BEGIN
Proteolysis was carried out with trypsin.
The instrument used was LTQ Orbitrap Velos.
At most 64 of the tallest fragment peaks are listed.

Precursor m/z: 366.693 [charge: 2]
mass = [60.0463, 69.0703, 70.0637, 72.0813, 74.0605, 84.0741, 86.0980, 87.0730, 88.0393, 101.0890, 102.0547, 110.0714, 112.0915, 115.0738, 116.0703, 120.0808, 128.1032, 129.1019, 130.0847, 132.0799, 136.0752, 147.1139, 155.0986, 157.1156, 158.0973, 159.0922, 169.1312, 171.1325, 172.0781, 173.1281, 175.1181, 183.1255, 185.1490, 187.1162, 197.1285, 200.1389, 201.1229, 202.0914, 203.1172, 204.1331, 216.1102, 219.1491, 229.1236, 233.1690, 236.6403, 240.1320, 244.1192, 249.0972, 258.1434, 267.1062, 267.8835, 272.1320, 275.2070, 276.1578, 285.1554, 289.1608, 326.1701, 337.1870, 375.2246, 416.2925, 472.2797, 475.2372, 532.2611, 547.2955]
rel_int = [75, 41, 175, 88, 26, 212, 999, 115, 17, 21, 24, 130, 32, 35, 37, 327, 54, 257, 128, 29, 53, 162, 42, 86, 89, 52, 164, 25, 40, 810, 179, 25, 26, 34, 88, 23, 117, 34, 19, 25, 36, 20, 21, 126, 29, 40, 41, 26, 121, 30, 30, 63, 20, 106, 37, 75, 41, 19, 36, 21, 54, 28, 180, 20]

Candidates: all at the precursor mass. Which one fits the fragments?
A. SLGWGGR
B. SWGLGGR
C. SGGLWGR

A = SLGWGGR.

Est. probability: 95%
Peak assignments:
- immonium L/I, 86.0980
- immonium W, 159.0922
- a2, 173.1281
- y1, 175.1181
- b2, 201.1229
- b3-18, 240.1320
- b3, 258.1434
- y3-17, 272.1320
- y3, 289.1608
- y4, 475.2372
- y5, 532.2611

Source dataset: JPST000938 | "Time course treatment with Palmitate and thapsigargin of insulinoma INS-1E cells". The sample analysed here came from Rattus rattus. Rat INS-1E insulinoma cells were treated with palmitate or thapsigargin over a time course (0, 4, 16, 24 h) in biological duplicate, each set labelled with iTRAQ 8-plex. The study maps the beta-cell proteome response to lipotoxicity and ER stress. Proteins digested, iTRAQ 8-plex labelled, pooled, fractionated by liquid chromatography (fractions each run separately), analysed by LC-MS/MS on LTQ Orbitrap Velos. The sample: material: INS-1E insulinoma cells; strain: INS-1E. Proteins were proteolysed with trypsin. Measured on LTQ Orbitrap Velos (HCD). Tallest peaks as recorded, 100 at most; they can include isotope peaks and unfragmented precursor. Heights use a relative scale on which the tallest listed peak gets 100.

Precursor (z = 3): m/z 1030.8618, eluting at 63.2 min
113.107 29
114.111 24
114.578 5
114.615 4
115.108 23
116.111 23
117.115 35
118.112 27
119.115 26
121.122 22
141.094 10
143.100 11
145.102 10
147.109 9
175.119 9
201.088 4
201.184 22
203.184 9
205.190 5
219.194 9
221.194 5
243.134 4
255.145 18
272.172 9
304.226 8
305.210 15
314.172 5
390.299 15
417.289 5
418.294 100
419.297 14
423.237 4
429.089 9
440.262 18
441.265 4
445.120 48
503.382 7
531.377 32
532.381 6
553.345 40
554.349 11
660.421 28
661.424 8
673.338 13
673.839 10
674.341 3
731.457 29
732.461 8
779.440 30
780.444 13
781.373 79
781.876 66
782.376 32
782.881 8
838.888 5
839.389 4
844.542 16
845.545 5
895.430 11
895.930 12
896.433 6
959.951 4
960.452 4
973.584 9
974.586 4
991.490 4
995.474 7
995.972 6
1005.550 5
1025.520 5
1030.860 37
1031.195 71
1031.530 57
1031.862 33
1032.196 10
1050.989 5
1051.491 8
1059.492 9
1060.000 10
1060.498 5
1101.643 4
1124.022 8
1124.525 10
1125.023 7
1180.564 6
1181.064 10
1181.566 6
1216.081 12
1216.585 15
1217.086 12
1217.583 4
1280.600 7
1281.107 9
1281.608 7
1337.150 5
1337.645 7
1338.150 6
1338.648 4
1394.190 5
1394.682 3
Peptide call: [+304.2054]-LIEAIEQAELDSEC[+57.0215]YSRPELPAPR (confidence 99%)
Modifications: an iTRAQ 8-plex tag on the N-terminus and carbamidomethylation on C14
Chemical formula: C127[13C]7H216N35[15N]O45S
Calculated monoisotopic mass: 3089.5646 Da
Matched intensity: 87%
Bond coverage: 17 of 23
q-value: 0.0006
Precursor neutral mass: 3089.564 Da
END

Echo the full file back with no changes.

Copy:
Proteolysis was carried out with trypsin.
The instrument used was LTQ Orbitrap Velos.
At most 64 of the tallest fragment peaks are listed.

Precursor m/z: 366.693 [charge: 2]
mass = [60.0463, 69.0703, 70.0637, 72.0813, 74.0605, 84.0741, 86.0980, 87.0730, 88.0393, 101.0890, 102.0547, 110.0714, 112.0915, 115.0738, 116.0703, 120.0808, 128.1032, 129.1019, 130.0847, 132.0799, 136.0752, 147.1139, 155.0986, 157.1156, 158.0973, 159.0922, 169.1312, 171.1325, 172.0781, 173.1281, 175.1181, 183.1255, 185.1490, 187.1162, 197.1285, 200.1389, 201.1229, 202.0914, 203.1172, 204.1331, 216.1102, 219.1491, 229.1236, 233.1690, 236.6403, 240.1320, 244.1192, 249.0972, 258.1434, 267.1062, 267.8835, 272.1320, 275.2070, 276.1578, 285.1554, 289.1608, 326.1701, 337.1870, 375.2246, 416.2925, 472.2797, 475.2372, 532.2611, 547.2955]
rel_int = [75, 41, 175, 88, 26, 212, 999, 115, 17, 21, 24, 130, 32, 35, 37, 327, 54, 257, 128, 29, 53, 162, 42, 86, 89, 52, 164, 25, 40, 810, 179, 25, 26, 34, 88, 23, 117, 34, 19, 25, 36, 20, 21, 126, 29, 40, 41, 26, 121, 30, 30, 63, 20, 106, 37, 75, 41, 19, 36, 21, 54, 28, 180, 20]

Candidates: all at the precursor mass. Which one fits the fragments?
A. SLGWGGR
B. SWGLGGR
C. SGGLWGR

A = SLGWGGR.

Est. probability: 95%
Peak assignments:
- immonium L/I, 86.0980
- immonium W, 159.0922
- a2, 173.1281
- y1, 175.1181
- b2, 201.1229
- b3-18, 240.1320
- b3, 258.1434
- y3-17, 272.1320
- y3, 289.1608
- y4, 475.2372
- y5, 532.2611

Source dataset: JPST000938 | "Time course treatment with Palmitate and thapsigargin of insulinoma INS-1E cells". The sample analysed here came from Rattus rattus. Rat INS-1E insulinoma cells were treated with palmitate or thapsigargin over a time course (0, 4, 16, 24 h) in biological duplicate, each set labelled with iTRAQ 8-plex. The study maps the beta-cell proteome response to lipotoxicity and ER stress. Proteins digested, iTRAQ 8-plex labelled, pooled, fractionated by liquid chromatography (fractions each run separately), analysed by LC-MS/MS on LTQ Orbitrap Velos. The sample: material: INS-1E insulinoma cells; strain: INS-1E. Proteins were proteolysed with trypsin. Measured on LTQ Orbitrap Velos (HCD). Tallest peaks as recorded, 100 at most; they can include isotope peaks and unfragmented precursor. Heights use a relative scale on which the tallest listed peak gets 100.

Precursor (z = 3): m/z 1030.8618, eluting at 63.2 min
113.107 29
114.111 24
114.578 5
114.615 4
115.108 23
116.111 23
117.115 35
118.112 27
119.115 26
121.122 22
141.094 10
143.100 11
145.102 10
147.109 9
175.119 9
201.088 4
201.184 22
203.184 9
205.190 5
219.194 9
221.194 5
243.134 4
255.145 18
272.172 9
304.226 8
305.210 15
314.172 5
390.299 15
417.289 5
418.294 100
419.297 14
423.237 4
429.089 9
440.262 18
441.265 4
445.120 48
503.382 7
531.377 32
532.381 6
553.345 40
554.349 11
660.421 28
661.424 8
673.338 13
673.839 10
674.341 3
731.457 29
732.461 8
779.440 30
780.444 13
781.373 79
781.876 66
782.376 32
782.881 8
838.888 5
839.389 4
844.542 16
845.545 5
895.430 11
895.930 12
896.433 6
959.951 4
960.452 4
973.584 9
974.586 4
991.490 4
995.474 7
995.972 6
1005.550 5
1025.520 5
1030.860 37
1031.195 71
1031.530 57
1031.862 33
1032.196 10
1050.989 5
1051.491 8
1059.492 9
1060.000 10
1060.498 5
1101.643 4
1124.022 8
1124.525 10
1125.023 7
1180.564 6
1181.064 10
1181.566 6
1216.081 12
1216.585 15
1217.086 12
1217.583 4
1280.600 7
1281.107 9
1281.608 7
1337.150 5
1337.645 7
1338.150 6
1338.648 4
1394.190 5
1394.682 3
Peptide call: [+304.2054]-LIEAIEQAELDSEC[+57.0215]YSRPELPAPR (confidence 99%)
Modifications: an iTRAQ 8-plex tag on the N-terminus and carbamidomethylation on C14
Chemical formula: C127[13C]7H216N35[15N]O45S
Calculated monoisotopic mass: 3089.5646 Da
Matched intensity: 87%
Bond coverage: 17 of 23
q-value: 0.0006
Precursor neutral mass: 3089.564 Da